Syn, Syn, Syndicated
Just letting you know, I’ve become Robert Novak. No, really. People now pay to reprint my writing. I know. Crazytown. So, watch out for a gansie coming to your local Onion…New York, Chicago, Wisconsin, Austin, Denver, Minnesota, San Francisco…
Oh, and I never read. This story for the Onion was quite a struggle and I severely bothered my friends over this feature.
Read and Feed
What used to be a way for suburban mothers to get out of the house has now evolved into a way for young, single 20-somethings to get out of the house. While book clubs may vary drastically in theme (feminist, history, Oprah), participants (co-workers, neighbors, Craigslisters), and fun (glass of wine, bottle of wine, bowl of marijuana), all book clubs rally around food.
Some book clubs meet at a centrally located restaurant where they can linger over dog-eared pages, drink from communal
pitchers, and let other people make the food—but that can lead to members spending more time contemplating the pages of a menu than those of their literature.
Instead, class up your next book-club gathering and create a meal based around your book choice. (Or, alternatively, choose your book around a meal.) Here are some fine page-plate pairings to get your literary and culinary mind in gear.
Ron Paul, The Revolution
w/ Broiled Steak and Chipotle Dipping Dauce
If you think hope is audacious, don’t care about villages, and are through trying to live up to daddy’s example, perhaps you’d be more interested in the political upheaval espoused by 10-term congressman and Republican presidential candidate Ron Paul. His The Revolution touts the glories of the Constitution, reveres the vision of the Founding Fathers, and rages at what’s wrong with our current government. While chewing through this meaty treatise on libertarianism, pay tribute to Paul’s Texas roots by chewing through a broiled steak.
In a Pyrex dish, marinade a cut of flank steak with extra-virgin olive oil, crushed garlic, cumin, oregano, chili powder, kosher salt, and freshly ground black pepper; toss in some red wine too, but only if it’s from California—Paul’s an isolationist. While this sits, mix together sour cream, one chopped chipotle in adobo sauce, plus some adobo sauce, salt, pepper, and a few squeezes of a lime to create a smoky, hot dipping sauce. When the guests arrive, stick the steak under the broiler for two minutes, then flip it and cook it for another two minutes. Transfer to a cutting board, drape it with tin foil, and let it sit for seven minutes. Slice against the grain and serve it with your sauce. Keep your utensils in the drawer.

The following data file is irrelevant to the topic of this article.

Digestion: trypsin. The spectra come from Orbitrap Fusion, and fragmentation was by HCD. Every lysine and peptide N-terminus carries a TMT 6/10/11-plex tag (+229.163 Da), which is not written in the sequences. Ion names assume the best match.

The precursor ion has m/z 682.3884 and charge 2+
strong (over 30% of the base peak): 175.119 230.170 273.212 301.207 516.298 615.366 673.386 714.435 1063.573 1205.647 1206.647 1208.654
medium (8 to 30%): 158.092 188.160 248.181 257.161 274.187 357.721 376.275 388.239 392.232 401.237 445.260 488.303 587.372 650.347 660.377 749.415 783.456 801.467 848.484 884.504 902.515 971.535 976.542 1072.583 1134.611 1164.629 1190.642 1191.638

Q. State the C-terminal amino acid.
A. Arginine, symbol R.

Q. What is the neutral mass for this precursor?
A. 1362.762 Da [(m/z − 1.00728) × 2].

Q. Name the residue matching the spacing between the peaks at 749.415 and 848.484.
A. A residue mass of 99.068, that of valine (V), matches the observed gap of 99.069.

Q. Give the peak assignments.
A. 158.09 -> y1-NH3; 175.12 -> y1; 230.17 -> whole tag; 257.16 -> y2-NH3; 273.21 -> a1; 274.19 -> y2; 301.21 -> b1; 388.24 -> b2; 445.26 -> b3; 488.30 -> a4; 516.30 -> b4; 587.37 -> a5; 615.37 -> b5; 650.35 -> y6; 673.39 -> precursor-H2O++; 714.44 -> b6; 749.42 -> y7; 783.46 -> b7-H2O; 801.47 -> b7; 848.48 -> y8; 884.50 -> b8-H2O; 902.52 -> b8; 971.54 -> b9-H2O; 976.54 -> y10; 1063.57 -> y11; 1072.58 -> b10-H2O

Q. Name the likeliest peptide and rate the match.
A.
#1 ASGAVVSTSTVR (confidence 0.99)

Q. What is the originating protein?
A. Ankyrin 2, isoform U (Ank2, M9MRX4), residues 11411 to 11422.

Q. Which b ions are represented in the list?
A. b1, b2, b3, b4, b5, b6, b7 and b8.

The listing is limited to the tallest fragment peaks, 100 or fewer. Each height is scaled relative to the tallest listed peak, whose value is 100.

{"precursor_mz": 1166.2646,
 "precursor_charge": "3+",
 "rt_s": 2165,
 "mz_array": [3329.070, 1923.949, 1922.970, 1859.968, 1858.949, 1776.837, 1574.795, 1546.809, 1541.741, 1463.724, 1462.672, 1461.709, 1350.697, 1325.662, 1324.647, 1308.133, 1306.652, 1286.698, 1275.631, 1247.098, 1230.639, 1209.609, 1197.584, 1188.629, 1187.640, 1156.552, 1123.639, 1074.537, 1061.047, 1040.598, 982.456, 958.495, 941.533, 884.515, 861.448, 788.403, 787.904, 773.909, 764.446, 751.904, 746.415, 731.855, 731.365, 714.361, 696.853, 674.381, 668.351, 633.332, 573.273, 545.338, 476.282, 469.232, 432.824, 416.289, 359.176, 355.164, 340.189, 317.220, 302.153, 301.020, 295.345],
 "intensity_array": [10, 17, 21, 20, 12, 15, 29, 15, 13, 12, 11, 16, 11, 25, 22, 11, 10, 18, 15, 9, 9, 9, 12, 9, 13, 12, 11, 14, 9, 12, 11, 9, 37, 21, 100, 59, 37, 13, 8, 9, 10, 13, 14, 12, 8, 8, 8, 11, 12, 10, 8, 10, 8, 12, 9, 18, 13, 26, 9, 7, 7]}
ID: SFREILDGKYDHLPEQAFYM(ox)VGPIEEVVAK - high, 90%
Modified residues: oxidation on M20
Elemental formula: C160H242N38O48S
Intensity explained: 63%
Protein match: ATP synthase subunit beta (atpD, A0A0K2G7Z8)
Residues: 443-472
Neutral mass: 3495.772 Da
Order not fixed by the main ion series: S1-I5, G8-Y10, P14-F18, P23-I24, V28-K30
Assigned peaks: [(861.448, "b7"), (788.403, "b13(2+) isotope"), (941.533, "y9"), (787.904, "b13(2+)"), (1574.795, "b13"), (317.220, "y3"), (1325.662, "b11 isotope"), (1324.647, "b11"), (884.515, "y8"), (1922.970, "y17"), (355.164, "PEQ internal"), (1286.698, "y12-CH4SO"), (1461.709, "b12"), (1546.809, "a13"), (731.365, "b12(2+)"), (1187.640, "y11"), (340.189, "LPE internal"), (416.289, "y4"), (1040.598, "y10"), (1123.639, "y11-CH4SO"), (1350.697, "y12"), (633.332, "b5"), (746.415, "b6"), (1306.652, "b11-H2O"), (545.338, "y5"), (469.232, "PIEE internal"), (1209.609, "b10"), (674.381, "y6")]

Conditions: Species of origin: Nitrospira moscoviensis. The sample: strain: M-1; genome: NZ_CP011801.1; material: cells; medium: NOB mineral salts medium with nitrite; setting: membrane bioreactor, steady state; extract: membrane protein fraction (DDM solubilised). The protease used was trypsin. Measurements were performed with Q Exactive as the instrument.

Joan Didion, The Year Of Magical Thinking
w/ A Funeral Spread
In The Year Of Magical Thinking, Joan Didion recalls her neuroses and trauma as she figures out life without her husband, John Gregory Dunne, and with her only daughter in and out of hospitals. For this harrowing tale of death and delusion, take comfort in carbs with a classic New York/Jewish post-funeral spread.
Before your guests arrive, start a pot of coffee: Grief and caffeine is a painfully perfect combination. On a large platter, lay down large leaves of lettuce. On top of that, arrange sliced bagels, smoked salmon, a pile of capers, a mound of diced hardboiled egg, and thinly sliced red onion.
Scoop cream cheese into a small serving bowl and lay out extra silverware for applying the bagel toppings.
Jeffrey Eugenides, Middlesex
w/ Bulgur Wheat Salad, Chickpea Mash, and Flatbread
Debate the merits of gender identity, biology, and sociology, but never doubt the deliciousness of Greek food when discussing Jeffrey Eugenides’ Middlesex. Echoing Calliope Stephanides’ dual sexual organs, combine elements from several Mediterranean countries to create snacks to share.
Saute half of a diced onion with garlic in extra-virgin olive oil. When fragrant, add in one cup of bulgur wheat. Stir until coated with oil, then add two cups of water (or beef stock for some extra flavor). Bring to a boil, cover, and simmer for about 30 minutes; when done, toss with chopped flat-leaf parsley, lemon juice, scallions, diced cucumber, and diced tomatoes. Next, mash up a can of chickpeas with extra-virgin olive oil, garlic, salt, pepper, a scoop of tahini sauce, and lemon juice. Mix in chopped flat-leaf parsley, crumbled feta, and diced roasted red pepper. Scoop up with whole-wheat flatbread.
Currently in the DC – Onion A.V. Club